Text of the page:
Why banks across the globe need developers from emerging markets
Common Business-Oriented Language, or COBOL, is a computer programming language designed back in 1959 for business use.
Nearly 60 years later, organizations across the world are still using it despite experts suggesting that it be phased out due to its various limitations.
COBOL remains one of the most prevalent programming languages amongst financial institutions globally, powering millions of banking transactions.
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In fact, according to numbers from Reuters, 95 percent of ATM swipes and 80 percent of in-person transactions in the US still use COBOL.
Supporting that figure, another study noted that over 90 percent of the Fortune 100 still run mission-critical applications in COBOL, including transaction systems such as credit-card processing and large travel logistics. Over 90 percent of the applications used today are expected to still be in use over the next five years.
The decades-old programming language isn’t headed to the grave anytime soon. A rip-and-replace of old mainframe systems is expensive and complicated; the migration process will probably take years.
Besides, why fix what isn’t broken? COBOL works fine for the needs of these organizations. The only issue is that COBOL isn’t popular with younger programmers, resulting in a talent gap.
A quick search on recruitment website Indeed for COBOL developers returned close to 900 jobs in the US, most of them for financial services, including JP Morgan Chase, Bank of America, Morgan Stanley, and Charles Schwab.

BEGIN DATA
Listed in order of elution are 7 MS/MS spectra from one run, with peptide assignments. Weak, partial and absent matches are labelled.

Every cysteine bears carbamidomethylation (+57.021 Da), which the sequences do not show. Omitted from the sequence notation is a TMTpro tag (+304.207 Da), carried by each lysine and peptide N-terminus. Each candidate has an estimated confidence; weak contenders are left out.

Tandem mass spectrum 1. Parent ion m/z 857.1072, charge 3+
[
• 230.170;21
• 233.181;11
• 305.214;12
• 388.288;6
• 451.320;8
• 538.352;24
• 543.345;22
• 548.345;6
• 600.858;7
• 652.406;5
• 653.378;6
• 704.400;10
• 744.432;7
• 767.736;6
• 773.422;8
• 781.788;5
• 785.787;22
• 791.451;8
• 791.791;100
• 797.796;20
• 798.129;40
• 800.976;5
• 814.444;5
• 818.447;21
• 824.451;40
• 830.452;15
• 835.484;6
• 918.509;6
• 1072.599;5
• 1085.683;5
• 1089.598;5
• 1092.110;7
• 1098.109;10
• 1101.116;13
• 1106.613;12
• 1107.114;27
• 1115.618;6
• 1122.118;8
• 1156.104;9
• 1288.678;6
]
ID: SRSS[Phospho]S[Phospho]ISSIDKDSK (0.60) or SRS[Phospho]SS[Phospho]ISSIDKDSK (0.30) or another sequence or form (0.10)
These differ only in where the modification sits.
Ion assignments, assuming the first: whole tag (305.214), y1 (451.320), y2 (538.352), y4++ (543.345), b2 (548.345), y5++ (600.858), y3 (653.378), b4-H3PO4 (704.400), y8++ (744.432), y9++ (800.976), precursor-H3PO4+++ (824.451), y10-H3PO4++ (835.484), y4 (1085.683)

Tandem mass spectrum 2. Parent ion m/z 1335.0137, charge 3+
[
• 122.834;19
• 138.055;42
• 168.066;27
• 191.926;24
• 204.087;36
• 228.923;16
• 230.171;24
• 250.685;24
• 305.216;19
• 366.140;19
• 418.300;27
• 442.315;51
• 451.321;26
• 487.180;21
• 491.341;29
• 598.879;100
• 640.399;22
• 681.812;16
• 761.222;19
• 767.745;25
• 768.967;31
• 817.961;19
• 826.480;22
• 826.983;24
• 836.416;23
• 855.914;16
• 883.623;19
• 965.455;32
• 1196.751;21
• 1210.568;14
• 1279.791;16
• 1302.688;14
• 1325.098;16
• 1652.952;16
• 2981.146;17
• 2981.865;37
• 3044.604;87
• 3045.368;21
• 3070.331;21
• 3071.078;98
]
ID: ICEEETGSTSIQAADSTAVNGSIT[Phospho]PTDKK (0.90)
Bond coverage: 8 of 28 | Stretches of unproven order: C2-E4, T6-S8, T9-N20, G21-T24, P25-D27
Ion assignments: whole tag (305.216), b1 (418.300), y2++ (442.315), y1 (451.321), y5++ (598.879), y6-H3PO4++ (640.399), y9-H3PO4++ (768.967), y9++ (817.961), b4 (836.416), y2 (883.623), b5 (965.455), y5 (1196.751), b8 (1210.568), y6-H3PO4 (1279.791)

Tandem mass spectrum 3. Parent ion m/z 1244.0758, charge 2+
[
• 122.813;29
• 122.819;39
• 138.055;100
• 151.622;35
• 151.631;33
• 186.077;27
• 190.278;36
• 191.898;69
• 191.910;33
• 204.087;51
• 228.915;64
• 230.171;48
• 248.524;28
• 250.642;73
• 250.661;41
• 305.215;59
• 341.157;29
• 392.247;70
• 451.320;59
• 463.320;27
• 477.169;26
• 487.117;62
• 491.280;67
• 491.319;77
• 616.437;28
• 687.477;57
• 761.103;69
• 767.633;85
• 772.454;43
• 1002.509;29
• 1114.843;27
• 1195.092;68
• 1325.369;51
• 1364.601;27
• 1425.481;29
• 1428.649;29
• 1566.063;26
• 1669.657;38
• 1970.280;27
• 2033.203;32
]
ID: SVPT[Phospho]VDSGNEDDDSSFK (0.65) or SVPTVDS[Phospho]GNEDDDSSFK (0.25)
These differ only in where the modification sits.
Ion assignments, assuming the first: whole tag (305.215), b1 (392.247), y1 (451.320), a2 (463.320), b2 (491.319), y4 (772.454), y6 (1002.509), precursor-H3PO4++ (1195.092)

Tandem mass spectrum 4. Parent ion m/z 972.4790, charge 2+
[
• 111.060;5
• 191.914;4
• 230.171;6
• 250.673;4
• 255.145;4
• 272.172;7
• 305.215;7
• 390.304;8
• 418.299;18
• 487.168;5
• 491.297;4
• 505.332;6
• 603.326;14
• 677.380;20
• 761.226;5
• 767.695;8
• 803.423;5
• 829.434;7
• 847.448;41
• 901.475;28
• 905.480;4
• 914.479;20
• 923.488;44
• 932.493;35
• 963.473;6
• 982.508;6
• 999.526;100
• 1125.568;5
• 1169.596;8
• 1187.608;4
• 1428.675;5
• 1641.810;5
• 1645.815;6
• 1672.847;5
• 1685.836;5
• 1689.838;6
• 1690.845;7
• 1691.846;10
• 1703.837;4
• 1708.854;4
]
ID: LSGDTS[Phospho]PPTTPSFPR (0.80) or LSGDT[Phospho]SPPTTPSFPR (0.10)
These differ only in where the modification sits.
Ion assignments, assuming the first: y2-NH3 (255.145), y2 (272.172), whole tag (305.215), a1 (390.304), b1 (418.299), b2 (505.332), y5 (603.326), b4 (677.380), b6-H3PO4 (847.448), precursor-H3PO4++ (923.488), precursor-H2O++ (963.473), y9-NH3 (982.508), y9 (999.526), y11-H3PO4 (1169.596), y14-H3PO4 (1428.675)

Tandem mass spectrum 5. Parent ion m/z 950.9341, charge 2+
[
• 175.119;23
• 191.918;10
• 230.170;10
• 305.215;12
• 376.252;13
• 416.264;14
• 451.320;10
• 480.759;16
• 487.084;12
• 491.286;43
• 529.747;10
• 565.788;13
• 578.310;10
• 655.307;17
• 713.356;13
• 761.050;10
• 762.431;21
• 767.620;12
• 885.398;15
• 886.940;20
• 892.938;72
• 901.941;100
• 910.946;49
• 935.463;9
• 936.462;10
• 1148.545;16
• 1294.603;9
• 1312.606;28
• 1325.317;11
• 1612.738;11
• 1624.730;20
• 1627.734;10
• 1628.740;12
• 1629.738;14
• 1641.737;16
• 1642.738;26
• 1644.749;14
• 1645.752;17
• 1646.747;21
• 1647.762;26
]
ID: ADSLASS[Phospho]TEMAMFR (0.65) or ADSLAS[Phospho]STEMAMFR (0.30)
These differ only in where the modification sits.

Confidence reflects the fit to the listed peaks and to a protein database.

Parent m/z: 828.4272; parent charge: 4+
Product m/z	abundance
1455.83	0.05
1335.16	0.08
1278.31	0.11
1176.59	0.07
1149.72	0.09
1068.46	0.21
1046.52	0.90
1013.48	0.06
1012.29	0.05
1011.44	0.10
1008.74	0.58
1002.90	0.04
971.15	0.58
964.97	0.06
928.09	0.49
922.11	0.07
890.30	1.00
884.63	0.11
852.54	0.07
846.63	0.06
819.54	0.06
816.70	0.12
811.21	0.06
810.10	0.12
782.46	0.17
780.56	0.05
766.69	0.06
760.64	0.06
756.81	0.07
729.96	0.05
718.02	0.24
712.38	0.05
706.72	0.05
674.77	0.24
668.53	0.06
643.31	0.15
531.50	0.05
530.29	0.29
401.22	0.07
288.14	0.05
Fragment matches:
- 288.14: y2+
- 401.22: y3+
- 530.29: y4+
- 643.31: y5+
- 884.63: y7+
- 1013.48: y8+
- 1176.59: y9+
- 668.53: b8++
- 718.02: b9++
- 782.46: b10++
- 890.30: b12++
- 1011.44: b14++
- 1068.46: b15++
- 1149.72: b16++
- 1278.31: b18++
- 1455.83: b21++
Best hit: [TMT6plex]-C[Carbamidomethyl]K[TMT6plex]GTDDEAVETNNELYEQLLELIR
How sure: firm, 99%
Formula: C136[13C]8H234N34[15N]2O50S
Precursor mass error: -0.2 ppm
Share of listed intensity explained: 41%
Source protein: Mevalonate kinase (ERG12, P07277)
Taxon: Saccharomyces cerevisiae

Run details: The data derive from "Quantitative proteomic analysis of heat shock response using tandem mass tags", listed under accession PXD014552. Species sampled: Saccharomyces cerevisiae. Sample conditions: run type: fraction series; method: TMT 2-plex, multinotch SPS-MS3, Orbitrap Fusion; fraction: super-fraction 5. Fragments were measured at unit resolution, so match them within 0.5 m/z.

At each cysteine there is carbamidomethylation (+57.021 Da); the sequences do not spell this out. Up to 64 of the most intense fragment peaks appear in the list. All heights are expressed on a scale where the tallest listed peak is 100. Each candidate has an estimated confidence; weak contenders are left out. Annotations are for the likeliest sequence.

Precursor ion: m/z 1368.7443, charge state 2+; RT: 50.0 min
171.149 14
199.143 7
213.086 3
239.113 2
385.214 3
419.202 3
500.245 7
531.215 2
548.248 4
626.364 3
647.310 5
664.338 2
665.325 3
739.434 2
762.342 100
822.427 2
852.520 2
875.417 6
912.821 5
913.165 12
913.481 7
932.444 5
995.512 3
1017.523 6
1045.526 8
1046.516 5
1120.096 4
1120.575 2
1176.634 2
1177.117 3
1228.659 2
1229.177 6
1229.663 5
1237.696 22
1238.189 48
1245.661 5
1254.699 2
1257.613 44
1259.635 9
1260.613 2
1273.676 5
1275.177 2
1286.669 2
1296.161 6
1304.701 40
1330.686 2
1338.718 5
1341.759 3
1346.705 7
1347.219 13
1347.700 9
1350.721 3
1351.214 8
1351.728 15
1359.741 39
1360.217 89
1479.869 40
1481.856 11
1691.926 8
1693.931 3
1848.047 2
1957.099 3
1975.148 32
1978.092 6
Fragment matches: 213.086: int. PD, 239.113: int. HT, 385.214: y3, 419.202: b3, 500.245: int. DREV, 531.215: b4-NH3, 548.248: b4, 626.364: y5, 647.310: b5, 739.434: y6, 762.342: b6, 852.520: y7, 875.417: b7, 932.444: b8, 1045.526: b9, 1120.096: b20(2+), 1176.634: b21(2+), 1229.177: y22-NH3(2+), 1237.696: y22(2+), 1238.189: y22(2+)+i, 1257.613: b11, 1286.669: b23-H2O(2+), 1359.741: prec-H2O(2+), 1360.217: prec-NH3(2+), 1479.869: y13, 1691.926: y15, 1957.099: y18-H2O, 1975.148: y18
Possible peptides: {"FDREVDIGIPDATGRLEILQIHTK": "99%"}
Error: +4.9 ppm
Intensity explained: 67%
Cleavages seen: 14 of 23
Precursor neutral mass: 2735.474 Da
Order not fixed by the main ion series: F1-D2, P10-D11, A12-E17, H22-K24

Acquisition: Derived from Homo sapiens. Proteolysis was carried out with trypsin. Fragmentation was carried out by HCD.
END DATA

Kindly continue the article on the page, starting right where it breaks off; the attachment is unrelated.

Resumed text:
According to a Wall Street Journal report, various online courses on COBOL are offered in developing economies, which have now become key technology-outsourcing centers for banks.
The common complaint about COBOL is that it isn’t versatile. It uses English like syntax, which results in reams of code. On top of that, it’s mainly used for mainframe configurations. In an era of cloud computing, young coders do not see a great amount of career progression with COBOL.
Interesting to note, COBOL isn’t the only language with decades behind it. One of the most popular coding languages, C, is still widely used despite being created 45 years ago.
However, old technology is costly for banks. According to an EY report, banks typically spend approximately 75 percent of their IT budgets on maintaining legacy architecture.
Even as fintechs are cropping up to provide new services leveraging new technology, it remains costly for banks to add on these functionalities to their systems.
As long banks remain tied to COBOL, there will be a consistent demand for people fluent in the programming language.